WoundSource Practice Accelerator's picture

Arteriography: Also called angiography, this technique is the medical imaging of blood vessels to look for aneurysm and stenosis.

Hemosiderin staining: Hemosiderin staining results in a red, ruddy appearance on the lower leg and ankle. This appearance is caused when red blood cells are broken down and not removed adequately as a result of venous insufficiency or another medical condition.

Phlebectomy: A minimally invasive procedure (usually outpatient) to remove varicose veins located near the surface of the skin.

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WoundSource Practice Accelerator's picture

Approximately 2.5 million Americans are diagnosed with chronic venous insufficiency, and approximately 20% will go on to develop venous leg ulcerations. Chronic venous leg ulcers (VLUs) account for 90% of all chronic ulcers of the lower limb region. Wound chronicity takes place in wounds that are stalled and/or remain unhealed after four to six weeks. Although evidence-based care has been established, it has been reported that 30% of patients still experience delayed healing, with wounds often failing to heal within a 24-week time frame. Identifying risk factors for VLUs is imperative in best outcomes.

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WoundSource Practice Accelerator's picture

Venous leg ulcers can be slow to heal; the longer a wound is present, the less likely it is to heal. To move a venous leg ulcer through the phases of wound healing may require more than just basic wound care.

Chronic venous leg ulcers can be prone to chronic inflammation. Changes in the microcirculation down to the capillary level can elevate levels of cytokines and proteases, thus leaving the wound stuck in the inflammatory cycle. Controlling, reducing, or eliminating inflammation is necessary to move the wound toward closure.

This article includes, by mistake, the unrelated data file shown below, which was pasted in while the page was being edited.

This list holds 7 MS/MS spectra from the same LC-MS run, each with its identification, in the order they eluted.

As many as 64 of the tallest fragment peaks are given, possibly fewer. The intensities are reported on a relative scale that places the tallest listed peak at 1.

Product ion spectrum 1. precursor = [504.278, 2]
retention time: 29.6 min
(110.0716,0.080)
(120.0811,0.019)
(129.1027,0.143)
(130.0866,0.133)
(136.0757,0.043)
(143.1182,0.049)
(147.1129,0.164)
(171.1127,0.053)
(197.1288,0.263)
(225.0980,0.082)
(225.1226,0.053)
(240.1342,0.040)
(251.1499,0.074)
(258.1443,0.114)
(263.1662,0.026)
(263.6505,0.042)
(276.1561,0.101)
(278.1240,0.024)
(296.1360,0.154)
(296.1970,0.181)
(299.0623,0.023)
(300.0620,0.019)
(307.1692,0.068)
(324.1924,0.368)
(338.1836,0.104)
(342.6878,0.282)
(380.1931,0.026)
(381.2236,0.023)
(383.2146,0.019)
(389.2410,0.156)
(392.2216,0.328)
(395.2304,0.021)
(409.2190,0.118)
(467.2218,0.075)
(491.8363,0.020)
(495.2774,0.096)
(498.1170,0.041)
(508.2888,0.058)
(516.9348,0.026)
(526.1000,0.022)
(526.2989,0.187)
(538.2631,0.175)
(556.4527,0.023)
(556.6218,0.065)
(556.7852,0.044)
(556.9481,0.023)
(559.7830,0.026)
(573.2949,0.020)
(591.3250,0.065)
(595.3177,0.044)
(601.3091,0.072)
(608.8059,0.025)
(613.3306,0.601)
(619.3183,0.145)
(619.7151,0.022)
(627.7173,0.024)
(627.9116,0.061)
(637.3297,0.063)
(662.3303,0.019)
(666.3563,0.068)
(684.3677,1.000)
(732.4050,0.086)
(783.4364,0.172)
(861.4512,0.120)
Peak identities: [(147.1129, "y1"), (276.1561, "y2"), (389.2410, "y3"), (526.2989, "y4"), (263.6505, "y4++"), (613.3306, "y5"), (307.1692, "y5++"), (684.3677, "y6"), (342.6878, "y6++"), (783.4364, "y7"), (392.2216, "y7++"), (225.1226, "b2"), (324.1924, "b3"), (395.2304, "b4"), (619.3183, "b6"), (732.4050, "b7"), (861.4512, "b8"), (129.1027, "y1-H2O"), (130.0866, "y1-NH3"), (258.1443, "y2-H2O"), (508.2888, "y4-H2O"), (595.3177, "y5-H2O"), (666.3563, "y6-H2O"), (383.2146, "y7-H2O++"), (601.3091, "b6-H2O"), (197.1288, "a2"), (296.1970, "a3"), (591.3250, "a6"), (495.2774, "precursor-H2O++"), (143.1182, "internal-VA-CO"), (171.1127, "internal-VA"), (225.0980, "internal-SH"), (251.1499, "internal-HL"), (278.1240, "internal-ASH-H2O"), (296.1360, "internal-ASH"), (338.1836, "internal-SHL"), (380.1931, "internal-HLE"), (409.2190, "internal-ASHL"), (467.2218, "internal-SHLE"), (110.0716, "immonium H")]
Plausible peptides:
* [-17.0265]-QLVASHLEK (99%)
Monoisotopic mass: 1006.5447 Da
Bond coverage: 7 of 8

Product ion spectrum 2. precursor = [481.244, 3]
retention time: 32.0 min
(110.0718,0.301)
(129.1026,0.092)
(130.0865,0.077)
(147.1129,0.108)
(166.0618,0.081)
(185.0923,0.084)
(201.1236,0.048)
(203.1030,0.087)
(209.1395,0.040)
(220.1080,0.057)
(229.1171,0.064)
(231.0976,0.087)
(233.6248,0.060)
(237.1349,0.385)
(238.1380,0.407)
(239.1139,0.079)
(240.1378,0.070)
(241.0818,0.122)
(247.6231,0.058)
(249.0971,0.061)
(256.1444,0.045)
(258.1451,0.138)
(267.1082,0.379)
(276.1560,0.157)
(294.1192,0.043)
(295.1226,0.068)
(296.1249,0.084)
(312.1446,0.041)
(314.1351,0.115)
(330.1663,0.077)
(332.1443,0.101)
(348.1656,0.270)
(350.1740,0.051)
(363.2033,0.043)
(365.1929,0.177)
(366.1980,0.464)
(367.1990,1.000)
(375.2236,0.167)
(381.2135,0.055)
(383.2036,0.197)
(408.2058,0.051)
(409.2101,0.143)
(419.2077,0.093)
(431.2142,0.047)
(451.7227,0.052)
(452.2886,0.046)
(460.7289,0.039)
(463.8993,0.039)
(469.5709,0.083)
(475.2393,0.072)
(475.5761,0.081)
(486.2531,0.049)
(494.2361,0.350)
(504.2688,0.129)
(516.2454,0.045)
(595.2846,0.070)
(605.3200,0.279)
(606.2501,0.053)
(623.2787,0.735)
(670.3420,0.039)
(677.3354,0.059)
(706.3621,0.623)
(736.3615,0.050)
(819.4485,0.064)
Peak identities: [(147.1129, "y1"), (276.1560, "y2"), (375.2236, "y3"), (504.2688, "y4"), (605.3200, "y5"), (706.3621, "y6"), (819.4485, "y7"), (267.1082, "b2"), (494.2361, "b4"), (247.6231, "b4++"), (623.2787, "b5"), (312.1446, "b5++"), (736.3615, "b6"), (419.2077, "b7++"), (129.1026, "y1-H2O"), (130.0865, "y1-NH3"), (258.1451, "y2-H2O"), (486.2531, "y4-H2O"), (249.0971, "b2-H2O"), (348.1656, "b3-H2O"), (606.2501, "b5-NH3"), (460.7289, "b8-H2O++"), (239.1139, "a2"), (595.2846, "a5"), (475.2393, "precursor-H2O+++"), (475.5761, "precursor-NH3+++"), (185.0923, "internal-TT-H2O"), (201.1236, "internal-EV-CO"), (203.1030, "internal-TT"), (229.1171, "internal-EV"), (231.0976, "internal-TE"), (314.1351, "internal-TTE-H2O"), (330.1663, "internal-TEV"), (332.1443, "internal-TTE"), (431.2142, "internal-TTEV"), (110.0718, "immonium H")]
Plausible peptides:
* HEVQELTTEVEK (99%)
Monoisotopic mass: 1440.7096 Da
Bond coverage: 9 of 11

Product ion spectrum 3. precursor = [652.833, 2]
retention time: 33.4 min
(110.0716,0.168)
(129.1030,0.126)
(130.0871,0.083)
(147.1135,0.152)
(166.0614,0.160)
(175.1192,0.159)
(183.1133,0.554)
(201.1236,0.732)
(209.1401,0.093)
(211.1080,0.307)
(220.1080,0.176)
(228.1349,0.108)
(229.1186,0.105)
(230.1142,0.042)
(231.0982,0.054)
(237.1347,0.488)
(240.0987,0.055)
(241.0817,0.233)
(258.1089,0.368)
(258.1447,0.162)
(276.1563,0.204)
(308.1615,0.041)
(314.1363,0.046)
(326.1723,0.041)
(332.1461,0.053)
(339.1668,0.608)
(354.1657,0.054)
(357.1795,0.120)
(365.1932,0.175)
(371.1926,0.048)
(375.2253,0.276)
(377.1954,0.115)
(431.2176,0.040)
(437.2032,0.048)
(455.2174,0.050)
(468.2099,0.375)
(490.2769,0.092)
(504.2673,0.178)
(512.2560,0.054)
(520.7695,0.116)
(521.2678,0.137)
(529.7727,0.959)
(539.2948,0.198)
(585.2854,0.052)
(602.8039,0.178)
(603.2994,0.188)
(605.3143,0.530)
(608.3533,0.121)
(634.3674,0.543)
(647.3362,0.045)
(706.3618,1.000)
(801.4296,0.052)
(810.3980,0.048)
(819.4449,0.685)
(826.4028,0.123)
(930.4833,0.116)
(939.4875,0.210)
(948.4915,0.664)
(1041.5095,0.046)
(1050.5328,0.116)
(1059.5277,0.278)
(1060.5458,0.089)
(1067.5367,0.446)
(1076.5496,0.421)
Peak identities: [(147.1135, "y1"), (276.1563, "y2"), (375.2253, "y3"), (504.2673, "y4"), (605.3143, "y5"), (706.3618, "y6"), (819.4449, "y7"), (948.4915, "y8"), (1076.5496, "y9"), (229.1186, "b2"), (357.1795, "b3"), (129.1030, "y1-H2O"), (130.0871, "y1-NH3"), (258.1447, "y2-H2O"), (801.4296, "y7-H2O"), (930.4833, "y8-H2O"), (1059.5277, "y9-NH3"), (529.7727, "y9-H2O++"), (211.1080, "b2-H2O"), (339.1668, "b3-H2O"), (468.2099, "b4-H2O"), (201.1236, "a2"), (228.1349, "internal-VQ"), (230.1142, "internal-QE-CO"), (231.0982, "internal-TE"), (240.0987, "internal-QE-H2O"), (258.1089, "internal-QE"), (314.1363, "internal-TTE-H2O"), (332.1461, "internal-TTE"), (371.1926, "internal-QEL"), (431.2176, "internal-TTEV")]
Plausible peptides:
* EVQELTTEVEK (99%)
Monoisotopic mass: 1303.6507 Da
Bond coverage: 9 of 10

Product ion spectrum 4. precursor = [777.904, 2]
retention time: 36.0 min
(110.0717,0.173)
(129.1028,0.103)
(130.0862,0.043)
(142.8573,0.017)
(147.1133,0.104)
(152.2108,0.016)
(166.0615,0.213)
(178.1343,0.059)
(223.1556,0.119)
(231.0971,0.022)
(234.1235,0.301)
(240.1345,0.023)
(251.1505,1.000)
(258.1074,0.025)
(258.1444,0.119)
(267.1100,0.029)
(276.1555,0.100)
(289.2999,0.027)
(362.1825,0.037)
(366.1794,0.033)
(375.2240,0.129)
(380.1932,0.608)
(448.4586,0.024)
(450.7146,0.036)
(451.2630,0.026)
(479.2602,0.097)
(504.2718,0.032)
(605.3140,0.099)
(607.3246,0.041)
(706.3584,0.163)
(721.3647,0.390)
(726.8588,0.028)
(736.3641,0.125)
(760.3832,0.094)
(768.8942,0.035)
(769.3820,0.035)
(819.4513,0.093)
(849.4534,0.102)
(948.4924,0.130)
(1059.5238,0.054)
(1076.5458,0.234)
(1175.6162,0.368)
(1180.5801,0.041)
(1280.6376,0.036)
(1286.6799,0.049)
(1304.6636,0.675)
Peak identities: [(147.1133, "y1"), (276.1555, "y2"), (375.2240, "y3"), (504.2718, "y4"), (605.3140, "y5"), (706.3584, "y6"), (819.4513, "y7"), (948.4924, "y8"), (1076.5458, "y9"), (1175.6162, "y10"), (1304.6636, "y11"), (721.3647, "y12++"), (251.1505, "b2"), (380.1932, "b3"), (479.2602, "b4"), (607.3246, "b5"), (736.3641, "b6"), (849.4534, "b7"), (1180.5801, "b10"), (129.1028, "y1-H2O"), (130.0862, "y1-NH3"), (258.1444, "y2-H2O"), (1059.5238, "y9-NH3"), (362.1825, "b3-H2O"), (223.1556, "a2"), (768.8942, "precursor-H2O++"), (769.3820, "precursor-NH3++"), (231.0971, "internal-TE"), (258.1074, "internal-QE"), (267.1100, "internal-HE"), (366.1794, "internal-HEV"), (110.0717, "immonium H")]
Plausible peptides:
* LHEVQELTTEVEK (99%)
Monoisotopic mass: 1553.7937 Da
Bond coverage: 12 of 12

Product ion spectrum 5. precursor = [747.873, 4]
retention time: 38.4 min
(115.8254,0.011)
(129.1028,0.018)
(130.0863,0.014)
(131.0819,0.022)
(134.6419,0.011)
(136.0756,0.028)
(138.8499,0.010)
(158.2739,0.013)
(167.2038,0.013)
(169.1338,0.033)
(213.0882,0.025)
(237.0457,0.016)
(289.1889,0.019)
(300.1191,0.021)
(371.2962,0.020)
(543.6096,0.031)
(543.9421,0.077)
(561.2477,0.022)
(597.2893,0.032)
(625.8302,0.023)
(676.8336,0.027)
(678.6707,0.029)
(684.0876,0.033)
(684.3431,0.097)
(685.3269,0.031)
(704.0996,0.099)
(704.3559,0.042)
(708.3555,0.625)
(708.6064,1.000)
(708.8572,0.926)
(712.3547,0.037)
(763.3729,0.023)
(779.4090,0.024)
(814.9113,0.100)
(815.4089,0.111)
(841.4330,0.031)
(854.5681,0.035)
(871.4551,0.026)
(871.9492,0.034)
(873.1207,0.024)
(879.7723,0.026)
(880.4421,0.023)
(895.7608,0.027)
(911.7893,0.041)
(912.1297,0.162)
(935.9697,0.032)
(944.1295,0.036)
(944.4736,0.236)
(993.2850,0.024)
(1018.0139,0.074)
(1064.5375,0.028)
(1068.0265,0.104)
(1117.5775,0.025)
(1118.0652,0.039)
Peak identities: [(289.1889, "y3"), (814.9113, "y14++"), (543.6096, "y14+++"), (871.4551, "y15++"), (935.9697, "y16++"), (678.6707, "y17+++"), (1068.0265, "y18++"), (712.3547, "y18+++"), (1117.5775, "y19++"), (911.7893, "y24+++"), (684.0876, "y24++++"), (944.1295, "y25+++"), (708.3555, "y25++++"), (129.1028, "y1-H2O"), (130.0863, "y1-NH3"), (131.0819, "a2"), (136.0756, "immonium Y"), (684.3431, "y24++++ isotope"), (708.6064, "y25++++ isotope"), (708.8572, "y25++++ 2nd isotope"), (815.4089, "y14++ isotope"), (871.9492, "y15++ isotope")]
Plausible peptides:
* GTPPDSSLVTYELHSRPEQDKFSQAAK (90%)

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WoundSource Practice Accelerator's picture

Of all the types of chronic wounds in lower extremities, venous leg ulcers are the most common, and they account for up to 70% of lower leg ulcers. Infection is a common complication in these wounds, however, and may contribute to chronicity. Biofilm is another common complicating factor. Preventing infection, removing unhealthy tissue from the wound, providing dressings that manage exudate, and using advanced modalities can help heal these chronic wound types and prevent a recurrence.

WoundSource Practice Accelerator's picture

Hard-to-heal venous leg ulcers (VLUs) comprise the most common type of leg ulcer and impose a major economic burden on the health care system. These wounds can be difficult to heal, and they often experience recurrence within three months of closure, thus further complicating treatment. When managing VLUs, it is important to select strategies that are evidence based and cost-effective. Early diagnosis and implementation of interventions can encourage best outcomes.